On Thursday, House Republicans released a three-phase framework to permanently repeal the sustainable growth rate formula -- which sets Medicare physician reimbursement rates -- and develop a replacement, MedPage Today reports (Pittman, MedPage Today, 2/7).
Congress routinely has passed legislation to delay cuts called for by the SGR, but physicians face substantial reductions in their Medicare reimbursements each time the "doc fix" expires. The most recent doc fix delayed the cuts until Jan. 1, 2014, at which time physicians face about a 25% reduction to the Medicare reimbursement rates (California Healthline, 2/7).
On Thursday, leaders from the House Energy and Commerce and Ways and Means committees outlined the three phases:
- Repeal the SGR and provide fixed payment rates for a still-to-be-determined period;
- Move away from the current fee-for-service system to one that rewards physicians for quality care; and
- After a number of years, build upon improvements by rewarding efficiency through bonus payments for doctors who deliver efficient care.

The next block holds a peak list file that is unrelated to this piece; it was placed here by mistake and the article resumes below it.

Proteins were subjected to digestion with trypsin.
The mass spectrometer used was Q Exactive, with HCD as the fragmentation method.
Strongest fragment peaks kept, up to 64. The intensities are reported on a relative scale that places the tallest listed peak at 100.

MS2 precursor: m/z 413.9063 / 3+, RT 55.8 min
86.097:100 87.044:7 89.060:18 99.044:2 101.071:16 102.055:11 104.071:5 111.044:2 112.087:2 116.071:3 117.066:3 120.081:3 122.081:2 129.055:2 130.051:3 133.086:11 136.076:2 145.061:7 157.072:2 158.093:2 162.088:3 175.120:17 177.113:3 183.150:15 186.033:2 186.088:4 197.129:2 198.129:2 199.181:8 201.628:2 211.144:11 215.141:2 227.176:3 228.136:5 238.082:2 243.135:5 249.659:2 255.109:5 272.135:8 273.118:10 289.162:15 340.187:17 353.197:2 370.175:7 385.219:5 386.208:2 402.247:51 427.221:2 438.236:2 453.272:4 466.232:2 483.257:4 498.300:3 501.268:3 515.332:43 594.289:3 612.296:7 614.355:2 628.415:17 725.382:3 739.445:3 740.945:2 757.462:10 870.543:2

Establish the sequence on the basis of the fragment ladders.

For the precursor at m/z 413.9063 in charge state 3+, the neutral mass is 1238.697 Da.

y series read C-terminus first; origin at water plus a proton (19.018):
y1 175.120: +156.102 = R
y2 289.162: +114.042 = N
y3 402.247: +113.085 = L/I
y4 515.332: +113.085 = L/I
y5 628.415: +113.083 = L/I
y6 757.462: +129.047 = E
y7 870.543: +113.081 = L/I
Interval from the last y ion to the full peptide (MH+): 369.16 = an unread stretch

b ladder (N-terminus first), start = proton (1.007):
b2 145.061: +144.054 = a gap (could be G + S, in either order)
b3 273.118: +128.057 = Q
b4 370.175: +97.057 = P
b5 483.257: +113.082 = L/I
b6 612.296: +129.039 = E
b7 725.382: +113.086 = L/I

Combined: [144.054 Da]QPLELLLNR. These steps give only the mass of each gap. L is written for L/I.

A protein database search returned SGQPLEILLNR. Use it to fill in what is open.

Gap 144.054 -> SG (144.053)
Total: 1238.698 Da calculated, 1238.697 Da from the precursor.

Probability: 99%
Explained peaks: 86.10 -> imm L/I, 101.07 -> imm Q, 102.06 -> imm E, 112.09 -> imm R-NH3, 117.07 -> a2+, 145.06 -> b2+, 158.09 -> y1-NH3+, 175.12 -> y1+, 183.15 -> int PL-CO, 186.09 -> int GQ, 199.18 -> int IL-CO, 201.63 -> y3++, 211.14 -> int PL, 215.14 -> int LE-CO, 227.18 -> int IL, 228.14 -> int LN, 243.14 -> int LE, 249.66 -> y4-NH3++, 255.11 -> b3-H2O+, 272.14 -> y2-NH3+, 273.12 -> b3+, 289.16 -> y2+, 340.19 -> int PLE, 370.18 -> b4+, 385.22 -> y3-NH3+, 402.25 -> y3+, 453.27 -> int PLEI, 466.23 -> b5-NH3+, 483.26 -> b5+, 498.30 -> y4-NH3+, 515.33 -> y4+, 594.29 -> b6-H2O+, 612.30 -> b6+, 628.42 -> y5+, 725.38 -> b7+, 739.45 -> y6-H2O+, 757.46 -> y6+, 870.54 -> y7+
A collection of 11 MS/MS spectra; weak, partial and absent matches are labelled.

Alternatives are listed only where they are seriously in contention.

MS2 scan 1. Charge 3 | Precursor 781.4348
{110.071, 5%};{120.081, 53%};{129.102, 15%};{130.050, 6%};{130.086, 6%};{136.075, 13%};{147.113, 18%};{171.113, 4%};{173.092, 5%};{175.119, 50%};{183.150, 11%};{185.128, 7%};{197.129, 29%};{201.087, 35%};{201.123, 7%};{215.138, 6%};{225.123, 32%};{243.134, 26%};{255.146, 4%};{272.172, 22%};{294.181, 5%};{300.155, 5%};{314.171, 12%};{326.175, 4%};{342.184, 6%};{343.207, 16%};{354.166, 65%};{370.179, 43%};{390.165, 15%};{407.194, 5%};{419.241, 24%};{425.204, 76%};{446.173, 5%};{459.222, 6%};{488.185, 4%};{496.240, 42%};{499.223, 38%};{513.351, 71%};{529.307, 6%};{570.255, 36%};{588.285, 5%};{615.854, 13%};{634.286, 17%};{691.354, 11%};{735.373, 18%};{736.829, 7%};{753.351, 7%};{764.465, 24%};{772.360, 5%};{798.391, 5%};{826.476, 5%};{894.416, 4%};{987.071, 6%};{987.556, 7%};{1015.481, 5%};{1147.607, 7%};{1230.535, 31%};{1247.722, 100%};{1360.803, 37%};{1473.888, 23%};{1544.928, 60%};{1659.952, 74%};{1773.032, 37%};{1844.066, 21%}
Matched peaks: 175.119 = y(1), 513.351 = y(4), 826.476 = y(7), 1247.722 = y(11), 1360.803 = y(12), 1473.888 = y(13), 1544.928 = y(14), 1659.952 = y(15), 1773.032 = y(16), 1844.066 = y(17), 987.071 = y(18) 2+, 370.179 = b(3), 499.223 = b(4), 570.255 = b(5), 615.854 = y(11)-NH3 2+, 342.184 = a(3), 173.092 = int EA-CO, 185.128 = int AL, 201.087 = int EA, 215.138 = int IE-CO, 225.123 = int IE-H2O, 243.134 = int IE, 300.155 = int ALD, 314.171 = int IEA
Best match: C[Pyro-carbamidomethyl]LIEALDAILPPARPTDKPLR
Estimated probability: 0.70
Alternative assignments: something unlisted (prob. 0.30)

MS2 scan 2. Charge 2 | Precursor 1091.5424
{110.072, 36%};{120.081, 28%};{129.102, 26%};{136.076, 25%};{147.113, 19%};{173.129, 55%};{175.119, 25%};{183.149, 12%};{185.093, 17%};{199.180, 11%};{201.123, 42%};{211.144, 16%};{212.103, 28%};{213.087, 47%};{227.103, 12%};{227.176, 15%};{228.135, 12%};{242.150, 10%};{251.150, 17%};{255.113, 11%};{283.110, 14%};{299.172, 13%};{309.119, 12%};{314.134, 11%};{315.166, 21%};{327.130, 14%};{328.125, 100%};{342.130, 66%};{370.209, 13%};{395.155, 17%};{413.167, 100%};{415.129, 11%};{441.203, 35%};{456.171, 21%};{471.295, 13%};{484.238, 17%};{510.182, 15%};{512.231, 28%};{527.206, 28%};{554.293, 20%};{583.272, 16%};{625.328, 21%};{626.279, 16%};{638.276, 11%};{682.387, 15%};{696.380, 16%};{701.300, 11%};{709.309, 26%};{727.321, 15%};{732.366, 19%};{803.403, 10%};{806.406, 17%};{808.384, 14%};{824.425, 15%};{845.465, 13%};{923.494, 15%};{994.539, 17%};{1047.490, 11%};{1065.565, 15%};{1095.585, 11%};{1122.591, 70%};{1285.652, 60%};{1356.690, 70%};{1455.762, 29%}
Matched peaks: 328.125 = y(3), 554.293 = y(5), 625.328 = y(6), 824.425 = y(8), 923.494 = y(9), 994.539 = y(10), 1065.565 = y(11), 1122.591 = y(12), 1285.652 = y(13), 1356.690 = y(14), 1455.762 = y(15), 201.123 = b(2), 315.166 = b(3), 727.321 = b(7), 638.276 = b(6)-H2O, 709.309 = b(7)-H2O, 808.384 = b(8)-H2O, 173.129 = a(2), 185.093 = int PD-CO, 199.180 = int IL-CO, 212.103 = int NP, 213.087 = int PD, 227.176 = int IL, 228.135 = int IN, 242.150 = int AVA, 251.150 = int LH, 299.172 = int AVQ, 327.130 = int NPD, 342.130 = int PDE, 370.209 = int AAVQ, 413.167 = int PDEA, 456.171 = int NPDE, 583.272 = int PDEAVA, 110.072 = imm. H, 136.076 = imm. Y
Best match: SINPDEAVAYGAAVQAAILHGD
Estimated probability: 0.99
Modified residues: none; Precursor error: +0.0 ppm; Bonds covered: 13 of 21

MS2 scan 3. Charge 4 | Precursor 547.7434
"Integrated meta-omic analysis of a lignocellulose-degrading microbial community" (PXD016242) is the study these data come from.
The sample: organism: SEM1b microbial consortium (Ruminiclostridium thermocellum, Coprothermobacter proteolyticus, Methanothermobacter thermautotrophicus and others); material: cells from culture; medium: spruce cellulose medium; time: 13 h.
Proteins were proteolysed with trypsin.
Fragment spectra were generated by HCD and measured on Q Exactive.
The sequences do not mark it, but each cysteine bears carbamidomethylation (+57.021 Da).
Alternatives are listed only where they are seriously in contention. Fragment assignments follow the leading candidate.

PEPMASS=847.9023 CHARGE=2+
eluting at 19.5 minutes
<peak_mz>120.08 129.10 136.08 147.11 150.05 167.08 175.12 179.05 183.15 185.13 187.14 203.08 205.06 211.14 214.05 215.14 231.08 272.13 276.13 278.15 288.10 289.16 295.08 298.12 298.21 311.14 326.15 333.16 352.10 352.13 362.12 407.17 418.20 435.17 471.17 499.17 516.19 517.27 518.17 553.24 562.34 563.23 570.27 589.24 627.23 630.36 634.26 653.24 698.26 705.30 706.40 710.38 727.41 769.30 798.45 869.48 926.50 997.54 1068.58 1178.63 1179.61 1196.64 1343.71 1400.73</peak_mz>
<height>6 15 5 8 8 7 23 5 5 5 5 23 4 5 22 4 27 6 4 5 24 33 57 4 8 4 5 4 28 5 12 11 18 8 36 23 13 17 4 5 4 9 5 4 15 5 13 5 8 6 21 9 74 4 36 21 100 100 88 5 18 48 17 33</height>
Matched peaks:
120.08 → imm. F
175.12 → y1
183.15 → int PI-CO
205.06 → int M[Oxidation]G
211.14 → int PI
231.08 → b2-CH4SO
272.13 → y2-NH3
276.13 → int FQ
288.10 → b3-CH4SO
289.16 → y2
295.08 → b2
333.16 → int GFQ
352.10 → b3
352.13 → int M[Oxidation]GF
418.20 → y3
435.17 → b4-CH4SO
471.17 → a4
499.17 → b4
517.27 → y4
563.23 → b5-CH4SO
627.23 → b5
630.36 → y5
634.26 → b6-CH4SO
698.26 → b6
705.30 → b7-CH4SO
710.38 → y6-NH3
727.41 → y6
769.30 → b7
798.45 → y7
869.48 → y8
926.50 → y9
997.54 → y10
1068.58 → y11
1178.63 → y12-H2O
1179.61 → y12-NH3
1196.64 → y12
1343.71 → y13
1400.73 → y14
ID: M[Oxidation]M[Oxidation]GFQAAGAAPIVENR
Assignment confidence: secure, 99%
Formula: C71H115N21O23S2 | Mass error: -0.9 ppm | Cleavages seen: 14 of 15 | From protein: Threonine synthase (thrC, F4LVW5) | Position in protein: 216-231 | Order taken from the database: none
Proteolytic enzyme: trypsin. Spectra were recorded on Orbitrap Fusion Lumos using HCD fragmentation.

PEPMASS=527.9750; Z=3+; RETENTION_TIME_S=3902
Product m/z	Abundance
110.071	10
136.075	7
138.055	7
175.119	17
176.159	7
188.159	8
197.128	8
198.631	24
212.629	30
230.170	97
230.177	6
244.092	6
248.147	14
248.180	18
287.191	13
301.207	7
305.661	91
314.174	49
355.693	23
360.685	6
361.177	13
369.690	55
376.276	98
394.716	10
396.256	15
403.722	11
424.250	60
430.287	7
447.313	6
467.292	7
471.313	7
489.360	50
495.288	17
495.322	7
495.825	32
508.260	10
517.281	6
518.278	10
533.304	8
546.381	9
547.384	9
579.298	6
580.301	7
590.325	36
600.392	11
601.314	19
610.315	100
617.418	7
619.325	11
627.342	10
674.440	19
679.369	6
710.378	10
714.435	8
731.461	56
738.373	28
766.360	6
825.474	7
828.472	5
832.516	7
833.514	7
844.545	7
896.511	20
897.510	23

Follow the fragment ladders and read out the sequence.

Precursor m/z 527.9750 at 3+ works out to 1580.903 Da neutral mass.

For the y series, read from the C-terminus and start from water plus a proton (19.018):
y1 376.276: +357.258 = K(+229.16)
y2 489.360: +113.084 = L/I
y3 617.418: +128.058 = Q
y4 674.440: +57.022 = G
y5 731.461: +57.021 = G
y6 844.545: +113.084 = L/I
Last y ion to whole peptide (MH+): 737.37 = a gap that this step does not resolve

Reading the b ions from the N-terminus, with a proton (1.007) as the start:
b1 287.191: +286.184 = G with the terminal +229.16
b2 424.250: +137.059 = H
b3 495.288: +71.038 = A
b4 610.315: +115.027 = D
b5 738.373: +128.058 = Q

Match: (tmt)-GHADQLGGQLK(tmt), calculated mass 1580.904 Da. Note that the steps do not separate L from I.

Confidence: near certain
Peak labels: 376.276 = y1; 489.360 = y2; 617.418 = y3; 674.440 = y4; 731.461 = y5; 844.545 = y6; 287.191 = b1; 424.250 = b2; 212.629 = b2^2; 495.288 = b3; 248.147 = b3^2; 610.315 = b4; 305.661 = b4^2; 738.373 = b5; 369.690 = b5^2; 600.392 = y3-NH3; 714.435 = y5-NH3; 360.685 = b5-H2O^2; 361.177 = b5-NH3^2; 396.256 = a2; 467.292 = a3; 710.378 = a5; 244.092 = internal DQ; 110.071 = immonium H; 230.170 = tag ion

Another component of the GOP plan is not to increase the federal deficit, MedPage Today notes. According to new estimates released by the Congressional Budget Office this week, repealing the SGR would cost $138 billion over a decade -- more than $100 billion less than previous estimates. However, an Energy and Commerce aide said the lawmakers have not yet determined offsets for their plan.
The committees are soliciting public comments on the proposal by Feb. 25. However, no time frame for action has been set for after stakeholders submit comments.
Prospects for Bipartisan Compromise
Thursday's proposal is similar to a bill (HR 574) introduced Wednesday by Reps. Joe Heck (R-Nev.) and Allyson Schwartz (D-Pa.). Though both Republicans and Democrats have pledged bipartisan support for the SGR repeal, it is unclear how the two proposals would work together, if at all, MedPage Today notes (MedPage Today, 2/7).
In a statement, Ways and Means Chair Dave Camp (R-Mich.) said, "It is time to bring Medicare into the 21st century." He added, "Achieving that goal will be an all hands on deck effort, and we want all the stakeholders -- doctors, patients and others -- to be a part of that process" (Baker, "Healthwatch," The Hill, 2/7).